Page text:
One way of changing the outcome of an immune response would be to administer the appropriate cytokine at the time of antigen stimulation. If IL-4 was the major cytokine present during antigen stimulation, the Th2 response would be enhanced and the Th1 response would be inhibited. In contrast, if IL-12 was the major cytokine present during antigen stimulation, the Th1 response would be enhanced and the Th2 response would be inhibited. However, systemic administration of cytokines is difficult due to their very short circulating half-lives and their deleterious side effects.

A better approach is to target the effect of the cytokine to a cell surface antigen by fusing it to an antibody (or fragment derived therefrom) having specificity and affinity for that antigen. See Gillies, et al., Proc. Natl. Acad. Sci. 89: 1428-1432 (1992); U.S. Pat. No. 5,650,150, the disclosure of which is incorporated herein by reference. Alternatively, the stimulatory cytokine can be linked to a protein antigen via a peptide linkage in the form of a fusion protein. See Hazama, et al., Vaccine 11: 629-636 (1993). However, the complex structure of IL-12 makes it more difficult to express as a fusion protein due to the necessity of expressing exactly the same molar ratio of each subunit in the final product. In fact, IL-12 itself is naturally expressed and secreted as a mixture of p40 homodimer. D'Andrea, et al., J. Exp. Med., 176: 1387-1398 (1992).

Therefore, there is a need in the art for methods of producing fusion proteins with heterodimeric cytokines and an antibody or an antigen that maintain the natural heterodimeric structure of the cytokine and secretes the molecules with equimolar ratios of the subunits.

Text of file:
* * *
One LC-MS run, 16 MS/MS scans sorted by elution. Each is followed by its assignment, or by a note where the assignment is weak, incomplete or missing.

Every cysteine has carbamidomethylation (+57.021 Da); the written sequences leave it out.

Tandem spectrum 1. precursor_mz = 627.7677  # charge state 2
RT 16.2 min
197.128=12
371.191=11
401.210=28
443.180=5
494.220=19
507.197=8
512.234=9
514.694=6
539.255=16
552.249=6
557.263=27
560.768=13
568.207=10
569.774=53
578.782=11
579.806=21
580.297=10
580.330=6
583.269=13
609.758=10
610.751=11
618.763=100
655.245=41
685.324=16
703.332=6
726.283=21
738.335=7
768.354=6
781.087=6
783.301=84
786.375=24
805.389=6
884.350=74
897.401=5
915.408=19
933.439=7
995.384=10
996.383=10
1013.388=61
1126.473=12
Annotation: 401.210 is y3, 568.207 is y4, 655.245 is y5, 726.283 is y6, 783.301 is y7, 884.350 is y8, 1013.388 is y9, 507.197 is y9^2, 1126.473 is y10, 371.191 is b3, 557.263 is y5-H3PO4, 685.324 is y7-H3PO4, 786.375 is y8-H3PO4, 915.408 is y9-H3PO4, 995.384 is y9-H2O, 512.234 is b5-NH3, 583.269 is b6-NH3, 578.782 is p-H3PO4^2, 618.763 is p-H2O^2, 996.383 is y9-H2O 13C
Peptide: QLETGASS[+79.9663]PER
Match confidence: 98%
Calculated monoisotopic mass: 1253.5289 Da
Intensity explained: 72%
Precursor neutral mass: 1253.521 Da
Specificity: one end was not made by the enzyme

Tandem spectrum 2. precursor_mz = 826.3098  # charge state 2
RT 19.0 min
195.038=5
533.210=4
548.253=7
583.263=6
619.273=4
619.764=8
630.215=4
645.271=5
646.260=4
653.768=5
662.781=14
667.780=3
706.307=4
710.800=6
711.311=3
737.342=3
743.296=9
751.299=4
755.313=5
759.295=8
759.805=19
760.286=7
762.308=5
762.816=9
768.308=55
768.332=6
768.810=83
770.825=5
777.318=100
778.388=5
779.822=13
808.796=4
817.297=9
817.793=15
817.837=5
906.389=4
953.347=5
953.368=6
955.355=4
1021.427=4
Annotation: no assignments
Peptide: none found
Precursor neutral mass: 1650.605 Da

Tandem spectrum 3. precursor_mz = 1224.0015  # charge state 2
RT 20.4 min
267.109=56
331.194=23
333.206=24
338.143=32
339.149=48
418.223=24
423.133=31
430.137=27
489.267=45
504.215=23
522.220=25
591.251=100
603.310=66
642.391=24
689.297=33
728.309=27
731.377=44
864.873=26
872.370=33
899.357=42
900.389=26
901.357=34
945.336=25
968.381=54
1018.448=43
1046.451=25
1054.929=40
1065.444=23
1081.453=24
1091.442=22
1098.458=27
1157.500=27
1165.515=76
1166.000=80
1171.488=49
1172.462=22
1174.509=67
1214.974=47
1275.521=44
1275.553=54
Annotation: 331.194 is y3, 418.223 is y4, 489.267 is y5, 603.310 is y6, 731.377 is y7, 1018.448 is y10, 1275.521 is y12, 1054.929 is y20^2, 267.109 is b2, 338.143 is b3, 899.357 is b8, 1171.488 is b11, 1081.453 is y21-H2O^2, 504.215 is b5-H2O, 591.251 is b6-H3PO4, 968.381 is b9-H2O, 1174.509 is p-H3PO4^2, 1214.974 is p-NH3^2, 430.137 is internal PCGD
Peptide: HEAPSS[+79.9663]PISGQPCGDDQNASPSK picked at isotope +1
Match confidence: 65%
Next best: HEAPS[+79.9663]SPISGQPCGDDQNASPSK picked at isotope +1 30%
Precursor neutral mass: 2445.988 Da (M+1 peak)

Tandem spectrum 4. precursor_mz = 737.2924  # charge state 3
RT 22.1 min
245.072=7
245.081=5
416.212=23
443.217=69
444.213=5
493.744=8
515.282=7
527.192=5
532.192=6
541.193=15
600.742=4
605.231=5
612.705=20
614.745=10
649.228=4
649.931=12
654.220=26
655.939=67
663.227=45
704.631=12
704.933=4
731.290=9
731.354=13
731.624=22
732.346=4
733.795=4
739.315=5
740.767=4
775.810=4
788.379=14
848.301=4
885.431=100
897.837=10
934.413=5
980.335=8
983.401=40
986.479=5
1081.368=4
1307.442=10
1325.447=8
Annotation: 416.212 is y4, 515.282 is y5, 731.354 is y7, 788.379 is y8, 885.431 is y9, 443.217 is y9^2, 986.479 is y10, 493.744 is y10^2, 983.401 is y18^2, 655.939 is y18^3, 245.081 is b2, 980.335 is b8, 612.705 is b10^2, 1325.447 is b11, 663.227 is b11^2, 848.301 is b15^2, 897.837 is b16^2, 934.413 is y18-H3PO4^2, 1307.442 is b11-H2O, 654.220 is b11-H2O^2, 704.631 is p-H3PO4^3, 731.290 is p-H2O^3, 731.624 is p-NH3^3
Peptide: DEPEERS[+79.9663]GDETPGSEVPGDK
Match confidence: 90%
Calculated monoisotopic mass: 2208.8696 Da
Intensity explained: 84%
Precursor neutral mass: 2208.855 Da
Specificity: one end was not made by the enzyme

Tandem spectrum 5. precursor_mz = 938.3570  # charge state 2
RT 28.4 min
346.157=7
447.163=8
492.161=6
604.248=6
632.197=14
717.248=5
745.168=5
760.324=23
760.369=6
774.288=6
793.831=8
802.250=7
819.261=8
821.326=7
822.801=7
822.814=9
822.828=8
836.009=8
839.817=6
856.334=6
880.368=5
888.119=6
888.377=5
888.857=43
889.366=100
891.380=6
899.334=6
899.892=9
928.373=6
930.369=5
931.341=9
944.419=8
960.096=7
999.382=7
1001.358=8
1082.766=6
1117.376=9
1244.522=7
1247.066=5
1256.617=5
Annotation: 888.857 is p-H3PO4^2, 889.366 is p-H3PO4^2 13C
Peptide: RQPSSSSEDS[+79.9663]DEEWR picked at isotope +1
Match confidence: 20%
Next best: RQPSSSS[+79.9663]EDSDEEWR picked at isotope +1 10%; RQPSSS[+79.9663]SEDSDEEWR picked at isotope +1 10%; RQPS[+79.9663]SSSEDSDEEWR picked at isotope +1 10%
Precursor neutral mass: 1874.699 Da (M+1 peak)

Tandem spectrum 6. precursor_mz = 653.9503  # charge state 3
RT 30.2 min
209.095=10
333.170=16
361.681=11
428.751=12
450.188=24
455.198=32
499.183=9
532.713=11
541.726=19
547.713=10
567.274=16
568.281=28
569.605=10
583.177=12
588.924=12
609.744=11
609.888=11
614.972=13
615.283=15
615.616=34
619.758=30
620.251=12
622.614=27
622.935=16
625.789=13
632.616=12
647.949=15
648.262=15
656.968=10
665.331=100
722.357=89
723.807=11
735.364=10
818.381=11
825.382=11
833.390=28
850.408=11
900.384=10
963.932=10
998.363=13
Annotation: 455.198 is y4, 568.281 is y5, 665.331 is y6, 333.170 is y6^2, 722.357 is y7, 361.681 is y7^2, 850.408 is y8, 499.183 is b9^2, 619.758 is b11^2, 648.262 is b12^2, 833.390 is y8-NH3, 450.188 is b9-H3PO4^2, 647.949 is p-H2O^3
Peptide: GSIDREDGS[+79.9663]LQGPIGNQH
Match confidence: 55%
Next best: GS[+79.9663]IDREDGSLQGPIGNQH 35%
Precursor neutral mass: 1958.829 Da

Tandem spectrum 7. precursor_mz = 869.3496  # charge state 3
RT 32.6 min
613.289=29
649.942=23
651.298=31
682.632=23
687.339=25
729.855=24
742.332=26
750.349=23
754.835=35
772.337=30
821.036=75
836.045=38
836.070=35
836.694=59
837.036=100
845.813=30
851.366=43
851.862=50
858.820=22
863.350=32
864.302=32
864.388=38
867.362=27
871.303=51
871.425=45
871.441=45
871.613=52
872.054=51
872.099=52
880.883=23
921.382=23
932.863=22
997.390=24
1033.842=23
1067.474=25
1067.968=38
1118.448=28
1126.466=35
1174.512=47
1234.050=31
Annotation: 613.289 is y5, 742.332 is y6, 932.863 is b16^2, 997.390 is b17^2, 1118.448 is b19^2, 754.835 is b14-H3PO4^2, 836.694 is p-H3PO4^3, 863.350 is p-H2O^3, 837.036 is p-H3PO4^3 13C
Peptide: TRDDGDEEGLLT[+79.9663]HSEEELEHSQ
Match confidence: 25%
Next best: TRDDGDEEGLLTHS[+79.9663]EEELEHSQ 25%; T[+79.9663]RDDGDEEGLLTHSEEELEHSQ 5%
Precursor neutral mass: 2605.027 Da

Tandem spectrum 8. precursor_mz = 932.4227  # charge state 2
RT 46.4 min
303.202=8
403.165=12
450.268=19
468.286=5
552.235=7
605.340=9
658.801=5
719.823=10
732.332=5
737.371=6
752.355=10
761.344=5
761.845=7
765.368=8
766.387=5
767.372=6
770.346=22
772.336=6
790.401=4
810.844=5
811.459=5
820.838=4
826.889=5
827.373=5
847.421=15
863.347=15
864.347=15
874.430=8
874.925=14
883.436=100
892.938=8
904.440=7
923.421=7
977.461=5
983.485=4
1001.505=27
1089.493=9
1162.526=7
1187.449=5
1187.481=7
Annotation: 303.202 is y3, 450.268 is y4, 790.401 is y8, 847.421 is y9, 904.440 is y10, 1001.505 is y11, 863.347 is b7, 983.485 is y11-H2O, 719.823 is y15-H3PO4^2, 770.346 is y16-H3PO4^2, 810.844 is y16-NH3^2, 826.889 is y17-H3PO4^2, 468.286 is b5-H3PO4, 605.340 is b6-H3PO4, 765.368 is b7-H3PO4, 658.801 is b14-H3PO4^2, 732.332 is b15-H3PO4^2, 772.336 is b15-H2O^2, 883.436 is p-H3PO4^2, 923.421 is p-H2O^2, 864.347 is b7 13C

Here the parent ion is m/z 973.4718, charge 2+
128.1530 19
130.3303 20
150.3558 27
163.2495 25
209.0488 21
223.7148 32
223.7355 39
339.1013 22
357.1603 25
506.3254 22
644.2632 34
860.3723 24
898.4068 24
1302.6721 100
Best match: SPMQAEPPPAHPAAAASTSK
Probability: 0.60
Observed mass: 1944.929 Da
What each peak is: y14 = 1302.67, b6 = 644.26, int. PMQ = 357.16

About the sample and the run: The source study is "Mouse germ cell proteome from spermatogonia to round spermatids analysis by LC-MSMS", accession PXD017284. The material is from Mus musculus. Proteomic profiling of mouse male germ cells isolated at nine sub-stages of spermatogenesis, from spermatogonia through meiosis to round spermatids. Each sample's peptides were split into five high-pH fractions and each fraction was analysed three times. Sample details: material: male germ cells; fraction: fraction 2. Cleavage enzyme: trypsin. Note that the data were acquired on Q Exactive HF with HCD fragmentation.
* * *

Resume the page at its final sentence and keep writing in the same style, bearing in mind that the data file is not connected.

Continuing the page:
The present invention provides heterodimeric fusion proteins useful for targeted immune therapy and general immune stimulation and methods for producing these heterodimeric fusion proteins. Specifically, the present invention provides methods for the production of fusion proteins with IL-12 that maintain its natural heterodimeric structure, and provide for the secretion of the molecules with equimolar ratios of IL-12 subunits.

In one aspect of the invention, the fusion proteins comprise a heterodimeric cytokine linked to an antibody, or a portion thereof. In a preferred embodiment, the fusion protein comprises two chimeric chains linked by a disulfide bond. Each chimeric chain comprises a different subunit of the heterodimeric cytokine linked through a peptide bond to a portion of an Ig heavy chain.